Currently, the majority of menstrual products on the market are not designed with those with disabilities in mind. Products such as tampons, menstrual cups, and pads all require a level of upper body strength and dexterity to use. The market’s lack of consideration for marginalized groups and the evolving needs of those who menstruate can further stigmatize menstruation for disabled. However, there have been some strides in recent years to open MHM access to those with disabilities. Companies like Keela Cup and Flex have engineered a modified menstrual cup that makes insertion and removal easier for those with physical disabilities that affect their grip and reach (8). TINA, a startup, is testing a handheld assistive device that attaches to a tampon, streamlining the tampon insertion process to a linear movement that requires little grip strength (9). Efforts like these are small scale, but signs of a shift towards market inclusivity.

Though feminine hygiene companies have made some headway, making MHM more accessible to those with disabilities will require expanding on the limited research in the field and spreading awareness throughout healthcare. There is no cure-all solution to increase MHM access for all, but future innovations can create more options for people with disabilities and will be a step in the right direction.



  1. Sommer, M., & Sahin, M. (2013). Overcoming the taboo: advancing the global agenda for menstrual hygiene management for schoolgirls. American journal of public health, 103(9), 1556–1559.
  2. Sommer, M., Hirsch, J. S., Nathanson, C., & Parker, R. G. (2015). Comfortably, Safely, and Without Shame: Defining Menstrual Hygiene Management as a Public Health Issue. American journal of public health, 105(7), 1302–1311.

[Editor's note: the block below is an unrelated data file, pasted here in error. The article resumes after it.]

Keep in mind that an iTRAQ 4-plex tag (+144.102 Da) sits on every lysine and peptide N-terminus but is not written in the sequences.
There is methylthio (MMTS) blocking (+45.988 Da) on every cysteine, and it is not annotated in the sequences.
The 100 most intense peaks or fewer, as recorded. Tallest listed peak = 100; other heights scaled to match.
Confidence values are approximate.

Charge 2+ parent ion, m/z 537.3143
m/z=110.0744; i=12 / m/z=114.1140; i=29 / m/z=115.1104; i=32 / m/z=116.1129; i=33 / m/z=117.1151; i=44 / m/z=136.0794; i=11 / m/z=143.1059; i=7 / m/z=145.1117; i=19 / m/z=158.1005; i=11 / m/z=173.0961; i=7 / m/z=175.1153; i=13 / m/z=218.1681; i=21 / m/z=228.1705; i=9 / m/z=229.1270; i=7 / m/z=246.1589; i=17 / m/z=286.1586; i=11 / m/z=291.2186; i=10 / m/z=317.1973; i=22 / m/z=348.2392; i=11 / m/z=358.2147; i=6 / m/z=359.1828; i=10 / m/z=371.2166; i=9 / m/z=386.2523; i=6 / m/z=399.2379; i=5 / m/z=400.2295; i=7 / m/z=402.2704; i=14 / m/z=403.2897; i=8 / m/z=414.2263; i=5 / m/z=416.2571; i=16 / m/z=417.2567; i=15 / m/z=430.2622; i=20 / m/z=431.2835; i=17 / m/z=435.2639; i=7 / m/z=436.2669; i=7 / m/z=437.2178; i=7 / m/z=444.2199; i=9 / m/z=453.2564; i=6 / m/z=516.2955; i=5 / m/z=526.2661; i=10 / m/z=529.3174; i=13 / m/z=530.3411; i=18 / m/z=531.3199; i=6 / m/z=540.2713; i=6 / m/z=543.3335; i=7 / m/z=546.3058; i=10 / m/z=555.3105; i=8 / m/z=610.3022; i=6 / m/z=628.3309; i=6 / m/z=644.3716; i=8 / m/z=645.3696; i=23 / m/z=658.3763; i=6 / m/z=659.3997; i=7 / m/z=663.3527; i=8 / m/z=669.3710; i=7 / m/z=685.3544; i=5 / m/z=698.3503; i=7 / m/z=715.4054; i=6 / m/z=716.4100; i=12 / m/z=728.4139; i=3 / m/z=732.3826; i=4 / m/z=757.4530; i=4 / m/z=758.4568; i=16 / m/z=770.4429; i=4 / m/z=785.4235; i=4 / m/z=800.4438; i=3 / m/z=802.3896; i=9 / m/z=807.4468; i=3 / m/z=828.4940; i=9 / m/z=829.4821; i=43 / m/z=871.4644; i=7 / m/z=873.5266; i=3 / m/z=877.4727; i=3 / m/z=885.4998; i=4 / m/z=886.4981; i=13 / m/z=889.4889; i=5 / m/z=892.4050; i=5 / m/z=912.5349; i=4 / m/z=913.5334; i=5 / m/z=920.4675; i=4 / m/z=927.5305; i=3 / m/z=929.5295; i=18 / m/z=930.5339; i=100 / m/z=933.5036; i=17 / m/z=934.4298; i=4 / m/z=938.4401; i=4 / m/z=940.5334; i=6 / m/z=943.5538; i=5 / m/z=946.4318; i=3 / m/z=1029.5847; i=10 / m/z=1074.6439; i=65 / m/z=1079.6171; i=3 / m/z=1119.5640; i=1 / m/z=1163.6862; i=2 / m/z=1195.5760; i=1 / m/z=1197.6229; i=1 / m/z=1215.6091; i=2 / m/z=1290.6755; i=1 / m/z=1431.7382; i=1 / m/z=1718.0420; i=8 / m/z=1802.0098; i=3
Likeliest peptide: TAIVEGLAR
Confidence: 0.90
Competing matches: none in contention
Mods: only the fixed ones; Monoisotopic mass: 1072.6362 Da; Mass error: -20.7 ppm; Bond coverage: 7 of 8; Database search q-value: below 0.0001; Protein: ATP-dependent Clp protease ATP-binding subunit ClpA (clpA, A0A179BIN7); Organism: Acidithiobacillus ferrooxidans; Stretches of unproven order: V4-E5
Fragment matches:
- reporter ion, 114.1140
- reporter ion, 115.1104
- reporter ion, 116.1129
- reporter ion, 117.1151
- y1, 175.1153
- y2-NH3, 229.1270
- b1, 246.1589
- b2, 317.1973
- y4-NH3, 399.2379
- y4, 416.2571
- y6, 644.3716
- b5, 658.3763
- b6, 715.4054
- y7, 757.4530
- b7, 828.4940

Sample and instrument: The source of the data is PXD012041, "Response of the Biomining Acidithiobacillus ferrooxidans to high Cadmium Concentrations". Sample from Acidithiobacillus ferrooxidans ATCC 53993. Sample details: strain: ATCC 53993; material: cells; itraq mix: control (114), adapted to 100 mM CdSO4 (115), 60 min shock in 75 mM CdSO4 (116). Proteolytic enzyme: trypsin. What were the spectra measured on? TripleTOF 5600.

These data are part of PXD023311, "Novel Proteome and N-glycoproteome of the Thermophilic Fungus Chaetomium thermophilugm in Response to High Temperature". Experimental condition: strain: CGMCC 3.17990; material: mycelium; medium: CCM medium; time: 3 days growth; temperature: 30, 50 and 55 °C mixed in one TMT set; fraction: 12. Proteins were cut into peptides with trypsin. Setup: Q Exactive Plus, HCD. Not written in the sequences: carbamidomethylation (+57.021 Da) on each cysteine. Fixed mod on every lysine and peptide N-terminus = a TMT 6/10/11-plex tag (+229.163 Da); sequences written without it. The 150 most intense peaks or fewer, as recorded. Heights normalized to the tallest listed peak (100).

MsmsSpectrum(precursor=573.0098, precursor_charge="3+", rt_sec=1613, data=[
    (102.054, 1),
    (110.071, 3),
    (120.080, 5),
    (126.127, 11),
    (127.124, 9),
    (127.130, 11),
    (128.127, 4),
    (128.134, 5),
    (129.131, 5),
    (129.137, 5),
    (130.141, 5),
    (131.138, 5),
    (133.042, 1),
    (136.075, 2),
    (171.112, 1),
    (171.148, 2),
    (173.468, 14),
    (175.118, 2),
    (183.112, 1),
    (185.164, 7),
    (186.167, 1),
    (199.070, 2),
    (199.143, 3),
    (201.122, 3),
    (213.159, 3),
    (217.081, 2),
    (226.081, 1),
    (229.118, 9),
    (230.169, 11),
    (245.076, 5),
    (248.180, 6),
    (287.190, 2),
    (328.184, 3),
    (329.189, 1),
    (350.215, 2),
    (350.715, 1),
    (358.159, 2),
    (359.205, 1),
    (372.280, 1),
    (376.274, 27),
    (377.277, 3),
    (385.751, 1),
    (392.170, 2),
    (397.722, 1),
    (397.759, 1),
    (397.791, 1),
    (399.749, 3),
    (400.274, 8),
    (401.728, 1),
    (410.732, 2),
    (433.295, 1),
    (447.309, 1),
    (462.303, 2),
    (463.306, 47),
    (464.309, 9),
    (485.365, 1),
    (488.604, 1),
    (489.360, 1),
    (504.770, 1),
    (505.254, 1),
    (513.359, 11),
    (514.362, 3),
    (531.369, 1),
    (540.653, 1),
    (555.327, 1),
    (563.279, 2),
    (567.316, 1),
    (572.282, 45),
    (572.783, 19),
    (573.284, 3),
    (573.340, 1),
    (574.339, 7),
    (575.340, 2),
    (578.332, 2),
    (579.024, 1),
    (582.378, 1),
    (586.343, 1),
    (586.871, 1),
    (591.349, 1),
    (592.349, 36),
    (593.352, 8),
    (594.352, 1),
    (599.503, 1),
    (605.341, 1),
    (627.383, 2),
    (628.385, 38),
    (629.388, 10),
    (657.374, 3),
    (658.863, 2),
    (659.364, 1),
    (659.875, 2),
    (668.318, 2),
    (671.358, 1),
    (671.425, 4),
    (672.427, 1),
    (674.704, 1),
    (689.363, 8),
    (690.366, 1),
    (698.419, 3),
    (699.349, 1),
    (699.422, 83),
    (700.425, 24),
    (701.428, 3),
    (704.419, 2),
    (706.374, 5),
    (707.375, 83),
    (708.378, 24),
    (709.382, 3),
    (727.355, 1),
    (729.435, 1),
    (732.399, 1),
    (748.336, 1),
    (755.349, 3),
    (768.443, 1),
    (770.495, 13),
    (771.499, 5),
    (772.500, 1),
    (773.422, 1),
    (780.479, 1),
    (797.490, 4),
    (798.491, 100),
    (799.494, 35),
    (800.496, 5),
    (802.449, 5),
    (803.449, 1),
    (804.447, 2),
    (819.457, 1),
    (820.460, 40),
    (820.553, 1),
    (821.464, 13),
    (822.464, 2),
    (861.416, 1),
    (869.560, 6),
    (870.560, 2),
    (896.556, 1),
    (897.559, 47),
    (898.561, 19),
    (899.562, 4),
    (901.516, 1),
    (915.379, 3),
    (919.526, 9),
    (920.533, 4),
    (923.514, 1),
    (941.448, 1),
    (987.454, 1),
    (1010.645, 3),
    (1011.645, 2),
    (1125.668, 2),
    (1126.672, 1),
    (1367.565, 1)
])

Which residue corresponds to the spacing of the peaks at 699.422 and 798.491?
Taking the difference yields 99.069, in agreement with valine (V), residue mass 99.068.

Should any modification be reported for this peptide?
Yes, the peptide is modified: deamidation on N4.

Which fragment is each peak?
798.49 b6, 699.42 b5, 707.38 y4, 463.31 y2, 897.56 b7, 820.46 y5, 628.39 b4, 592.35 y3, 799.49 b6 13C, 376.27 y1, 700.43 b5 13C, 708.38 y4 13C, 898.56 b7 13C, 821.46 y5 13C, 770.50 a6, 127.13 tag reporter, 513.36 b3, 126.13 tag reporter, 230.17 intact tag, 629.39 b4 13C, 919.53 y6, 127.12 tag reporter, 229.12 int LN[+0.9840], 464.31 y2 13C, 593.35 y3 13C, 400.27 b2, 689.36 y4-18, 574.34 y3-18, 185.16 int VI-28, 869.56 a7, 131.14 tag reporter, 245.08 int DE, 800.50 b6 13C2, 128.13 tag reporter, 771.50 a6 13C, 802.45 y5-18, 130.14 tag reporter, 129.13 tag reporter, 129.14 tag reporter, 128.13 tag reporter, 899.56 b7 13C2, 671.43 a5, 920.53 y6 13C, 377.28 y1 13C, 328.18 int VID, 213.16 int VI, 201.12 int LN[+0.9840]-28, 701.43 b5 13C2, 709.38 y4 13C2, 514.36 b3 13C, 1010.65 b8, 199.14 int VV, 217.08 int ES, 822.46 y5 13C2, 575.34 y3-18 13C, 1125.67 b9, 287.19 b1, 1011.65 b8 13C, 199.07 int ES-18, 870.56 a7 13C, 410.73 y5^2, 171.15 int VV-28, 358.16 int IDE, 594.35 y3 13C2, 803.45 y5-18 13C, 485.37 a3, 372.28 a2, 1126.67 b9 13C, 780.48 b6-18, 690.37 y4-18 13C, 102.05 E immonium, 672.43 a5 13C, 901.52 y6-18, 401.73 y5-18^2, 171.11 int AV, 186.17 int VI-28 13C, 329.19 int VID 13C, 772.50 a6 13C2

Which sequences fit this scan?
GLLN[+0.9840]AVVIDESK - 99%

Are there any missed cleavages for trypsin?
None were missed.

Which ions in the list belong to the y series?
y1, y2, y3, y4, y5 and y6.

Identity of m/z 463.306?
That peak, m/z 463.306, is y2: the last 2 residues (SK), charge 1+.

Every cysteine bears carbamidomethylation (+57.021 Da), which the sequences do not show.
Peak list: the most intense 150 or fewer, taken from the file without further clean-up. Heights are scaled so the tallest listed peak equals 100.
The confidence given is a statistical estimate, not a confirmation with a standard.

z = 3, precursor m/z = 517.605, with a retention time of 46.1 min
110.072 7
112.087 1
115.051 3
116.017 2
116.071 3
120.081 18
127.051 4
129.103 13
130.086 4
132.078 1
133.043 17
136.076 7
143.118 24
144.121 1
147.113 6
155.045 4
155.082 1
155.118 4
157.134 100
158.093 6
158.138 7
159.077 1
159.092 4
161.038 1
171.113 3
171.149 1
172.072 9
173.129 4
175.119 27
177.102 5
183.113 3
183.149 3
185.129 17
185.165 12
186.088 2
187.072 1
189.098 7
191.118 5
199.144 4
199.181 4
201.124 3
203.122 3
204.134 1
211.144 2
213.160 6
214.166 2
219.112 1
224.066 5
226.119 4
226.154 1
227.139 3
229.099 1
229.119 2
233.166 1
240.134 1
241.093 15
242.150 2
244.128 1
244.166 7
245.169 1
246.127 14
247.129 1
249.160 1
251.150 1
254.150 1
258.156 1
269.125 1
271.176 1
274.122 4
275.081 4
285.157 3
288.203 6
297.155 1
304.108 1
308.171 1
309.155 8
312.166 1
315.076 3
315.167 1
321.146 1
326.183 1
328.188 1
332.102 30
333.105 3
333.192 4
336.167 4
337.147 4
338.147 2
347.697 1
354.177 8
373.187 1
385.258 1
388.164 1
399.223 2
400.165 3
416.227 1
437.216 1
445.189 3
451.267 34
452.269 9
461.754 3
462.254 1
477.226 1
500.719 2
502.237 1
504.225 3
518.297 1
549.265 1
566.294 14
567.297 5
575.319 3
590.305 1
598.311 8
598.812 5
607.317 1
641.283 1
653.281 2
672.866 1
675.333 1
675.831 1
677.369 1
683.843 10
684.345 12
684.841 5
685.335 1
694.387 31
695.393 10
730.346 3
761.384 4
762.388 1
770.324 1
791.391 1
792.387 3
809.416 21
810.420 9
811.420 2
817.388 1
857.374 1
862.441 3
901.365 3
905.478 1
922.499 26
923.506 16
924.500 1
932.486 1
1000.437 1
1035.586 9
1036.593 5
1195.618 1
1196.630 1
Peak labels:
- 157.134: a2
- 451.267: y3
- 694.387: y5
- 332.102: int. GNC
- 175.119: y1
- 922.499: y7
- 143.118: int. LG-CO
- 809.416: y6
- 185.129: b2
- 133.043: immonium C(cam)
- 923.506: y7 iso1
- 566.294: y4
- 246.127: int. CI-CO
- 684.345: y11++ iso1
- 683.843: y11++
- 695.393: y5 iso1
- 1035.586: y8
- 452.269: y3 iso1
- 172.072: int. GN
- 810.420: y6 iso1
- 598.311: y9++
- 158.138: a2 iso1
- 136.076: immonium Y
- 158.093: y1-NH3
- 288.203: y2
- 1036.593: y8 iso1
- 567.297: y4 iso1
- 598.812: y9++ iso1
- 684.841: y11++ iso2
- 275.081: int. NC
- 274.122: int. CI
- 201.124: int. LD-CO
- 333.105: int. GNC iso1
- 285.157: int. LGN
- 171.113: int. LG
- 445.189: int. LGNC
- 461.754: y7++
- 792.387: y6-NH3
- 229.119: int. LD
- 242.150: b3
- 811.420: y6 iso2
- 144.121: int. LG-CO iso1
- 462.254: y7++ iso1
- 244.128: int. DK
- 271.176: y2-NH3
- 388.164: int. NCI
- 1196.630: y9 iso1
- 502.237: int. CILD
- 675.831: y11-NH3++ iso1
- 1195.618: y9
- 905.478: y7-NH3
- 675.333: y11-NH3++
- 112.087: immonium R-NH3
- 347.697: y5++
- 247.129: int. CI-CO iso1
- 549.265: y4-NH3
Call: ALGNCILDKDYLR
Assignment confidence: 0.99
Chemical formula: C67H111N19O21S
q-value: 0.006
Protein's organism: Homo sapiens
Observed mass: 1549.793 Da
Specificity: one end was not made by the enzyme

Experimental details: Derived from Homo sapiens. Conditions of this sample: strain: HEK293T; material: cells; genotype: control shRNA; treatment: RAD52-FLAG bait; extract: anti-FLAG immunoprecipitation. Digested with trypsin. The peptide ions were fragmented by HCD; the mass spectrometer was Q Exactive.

3. Slater, J., Ágústsdóttir, E., & Haraldsdóttir, F. (2018). Becoming intelligible woman: Gender, disability and resistance at the border zone of youth. Feminism & psychology, 28(3), 409–426.
  4. Elisabeth H. Quint, Rebecca F. O’Brien, The Committee on Adolescence, The North American Society for Pediatric and Adolescent Gynecology Pediatrics Jun 2026, e20160295; doi: 10.1542/ped.2016-0295
  5. Zacharin, M., Savasi, I., & Grover, S. (2010). The impact of menstruation in adolescents with disabilities related to cerebral palsy. Archives of disease in childhood, 95(7), 526–530.
  6. Kirkham, Y., Allen, L., Kives, S., Caccia, N., Spitzer, R., & Ornstein, M. (2013, June 11). Trends in Menstrual Concerns and Suppression in Adolescents With Developmental Disabilities. Retrieved July 03, 2020, from
  7. Albanese, A., & Hopper, N. W. (2007). Suppression of menstruation in adolescents with severe learning disabilities. Archives of disease in childhood, 92(7), 629–632.
  8. Eveleth, R. (2018, November 05). This User-Friendly Menstrual Cup Is What Happens When Design Is Inclusive. Retrieved July 03, 2020, from
  9. Tampons: TINA Healthcare. (n.d.). Retrieved July 03, 2020, from